Last Thursday, a Colorado court ruled that avalanches within ski resort boundaries are an inherent risk of skiing in Colorado. Furthermore, the Colorado Court of Appeals ruled ski resorts do not have to warn skiers nor close runs, even avalanche risk is high.
What does this mean? This means that ski resorts are essentially immune from being sued for claims related to avalanche related injures or deaths.
This ruling sets a precedent that will likely influence other states.
This ruling came about via a wrongful death lawsuit related to the 2012 inbounds avalanche death of 28-year-old Christopher Norris. The day Christopher died, the Colorado Avalanche Information Center warned skiers of “widespread dangerous avalanche conditions.” They recommend that skiers “enjoy the powder in the safety of the ski area.”
AVALANCHE RULING INFORMATION:
“Grand County District Court Judge Mary C. Hoak ruled the resort wasn’t required to post warning signs or close the run. Avalanches, she said, are an inherent danger of skiing. The appellate court upheld her decision.” – Denver Post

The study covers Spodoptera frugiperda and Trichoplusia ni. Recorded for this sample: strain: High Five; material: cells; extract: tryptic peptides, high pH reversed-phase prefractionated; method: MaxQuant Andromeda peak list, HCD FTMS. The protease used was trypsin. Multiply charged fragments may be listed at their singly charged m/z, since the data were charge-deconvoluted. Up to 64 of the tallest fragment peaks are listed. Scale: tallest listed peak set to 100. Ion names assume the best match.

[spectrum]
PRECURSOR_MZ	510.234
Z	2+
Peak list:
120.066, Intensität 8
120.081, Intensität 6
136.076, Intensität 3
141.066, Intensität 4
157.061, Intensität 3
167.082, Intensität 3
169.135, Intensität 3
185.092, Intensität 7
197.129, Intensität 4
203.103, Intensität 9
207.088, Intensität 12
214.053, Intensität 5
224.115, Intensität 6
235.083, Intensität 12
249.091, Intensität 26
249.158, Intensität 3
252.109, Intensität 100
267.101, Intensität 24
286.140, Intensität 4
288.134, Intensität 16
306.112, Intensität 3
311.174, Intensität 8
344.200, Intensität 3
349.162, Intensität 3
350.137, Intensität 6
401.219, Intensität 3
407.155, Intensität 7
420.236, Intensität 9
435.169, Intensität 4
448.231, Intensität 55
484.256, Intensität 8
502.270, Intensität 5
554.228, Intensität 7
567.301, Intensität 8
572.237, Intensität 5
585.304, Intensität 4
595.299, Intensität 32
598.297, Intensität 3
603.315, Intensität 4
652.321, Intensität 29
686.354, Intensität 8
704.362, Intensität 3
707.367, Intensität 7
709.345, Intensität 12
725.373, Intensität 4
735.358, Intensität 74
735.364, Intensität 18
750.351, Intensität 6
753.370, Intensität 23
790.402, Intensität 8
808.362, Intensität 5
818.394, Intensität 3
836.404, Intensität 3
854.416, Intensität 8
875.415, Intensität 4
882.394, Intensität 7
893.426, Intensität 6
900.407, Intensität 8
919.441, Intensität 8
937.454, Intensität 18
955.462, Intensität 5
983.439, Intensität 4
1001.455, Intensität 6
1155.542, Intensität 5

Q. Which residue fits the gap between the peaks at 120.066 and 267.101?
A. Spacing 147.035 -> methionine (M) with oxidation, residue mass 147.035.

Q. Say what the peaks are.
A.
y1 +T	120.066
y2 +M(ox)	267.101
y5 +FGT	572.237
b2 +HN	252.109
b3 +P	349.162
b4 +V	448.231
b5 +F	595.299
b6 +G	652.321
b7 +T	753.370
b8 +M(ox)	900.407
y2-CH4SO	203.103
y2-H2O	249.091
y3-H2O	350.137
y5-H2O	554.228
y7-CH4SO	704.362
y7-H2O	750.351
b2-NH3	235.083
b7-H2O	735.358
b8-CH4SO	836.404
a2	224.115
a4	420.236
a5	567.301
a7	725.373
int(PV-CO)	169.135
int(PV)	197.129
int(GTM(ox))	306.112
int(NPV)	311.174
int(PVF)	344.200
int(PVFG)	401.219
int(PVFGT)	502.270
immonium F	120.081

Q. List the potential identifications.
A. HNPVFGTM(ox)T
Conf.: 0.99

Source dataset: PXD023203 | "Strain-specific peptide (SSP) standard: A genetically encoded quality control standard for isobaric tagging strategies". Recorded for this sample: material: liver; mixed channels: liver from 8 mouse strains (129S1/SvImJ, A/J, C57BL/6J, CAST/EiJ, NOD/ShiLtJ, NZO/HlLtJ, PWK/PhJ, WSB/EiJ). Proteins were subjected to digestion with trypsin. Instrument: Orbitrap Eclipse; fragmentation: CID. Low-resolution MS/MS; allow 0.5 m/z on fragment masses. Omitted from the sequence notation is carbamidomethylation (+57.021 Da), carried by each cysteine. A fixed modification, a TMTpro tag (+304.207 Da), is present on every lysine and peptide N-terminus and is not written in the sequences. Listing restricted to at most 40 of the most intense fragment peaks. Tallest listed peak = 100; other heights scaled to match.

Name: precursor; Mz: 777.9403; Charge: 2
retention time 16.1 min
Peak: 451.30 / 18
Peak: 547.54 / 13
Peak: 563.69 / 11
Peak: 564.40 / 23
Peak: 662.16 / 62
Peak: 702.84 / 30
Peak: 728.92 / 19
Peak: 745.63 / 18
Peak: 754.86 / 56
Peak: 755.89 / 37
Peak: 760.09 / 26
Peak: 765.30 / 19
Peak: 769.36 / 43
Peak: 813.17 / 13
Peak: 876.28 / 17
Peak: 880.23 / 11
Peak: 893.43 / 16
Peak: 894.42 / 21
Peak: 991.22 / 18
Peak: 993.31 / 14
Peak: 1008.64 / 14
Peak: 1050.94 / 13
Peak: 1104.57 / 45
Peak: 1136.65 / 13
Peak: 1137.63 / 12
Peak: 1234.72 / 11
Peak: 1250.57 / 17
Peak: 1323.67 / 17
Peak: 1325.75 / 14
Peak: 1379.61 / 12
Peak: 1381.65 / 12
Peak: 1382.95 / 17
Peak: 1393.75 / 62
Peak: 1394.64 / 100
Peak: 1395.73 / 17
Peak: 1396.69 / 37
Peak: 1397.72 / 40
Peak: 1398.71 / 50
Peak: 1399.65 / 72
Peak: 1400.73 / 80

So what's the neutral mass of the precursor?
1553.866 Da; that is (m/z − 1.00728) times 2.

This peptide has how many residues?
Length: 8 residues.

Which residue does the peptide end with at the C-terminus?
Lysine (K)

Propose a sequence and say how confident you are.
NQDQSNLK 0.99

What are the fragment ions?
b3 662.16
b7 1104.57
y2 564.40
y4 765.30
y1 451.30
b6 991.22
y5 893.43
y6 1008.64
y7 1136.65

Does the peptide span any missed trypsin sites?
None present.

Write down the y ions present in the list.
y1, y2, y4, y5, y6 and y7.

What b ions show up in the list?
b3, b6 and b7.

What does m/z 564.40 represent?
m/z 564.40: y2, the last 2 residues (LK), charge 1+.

“An avalanche is itself a danger resulting from certain conditions of snow, and the degree of danger is affected by ‘changing weather conditions’ across ‘variations of steepness and terrain, we thus construe the definition of inherent dangers and risks of skiing … to include an avalanche.” – the majority wrote
“If the General Assembly wishes to hold ski areas accountable for avalanche-related injuries or deaths, it should amend the act.” Judge Mary C. Hoak wrote
“It is not as if avalanches are unheard-of occurrences in mountainous areas, or even on or near ski areas. And yet the General Assembly — despite formulating a lengthy definition identifying numerous specific conditions and events — did not expressly (or otherwise clearly) include avalanches.” – Jerry Jones, attorney of Christopher’s family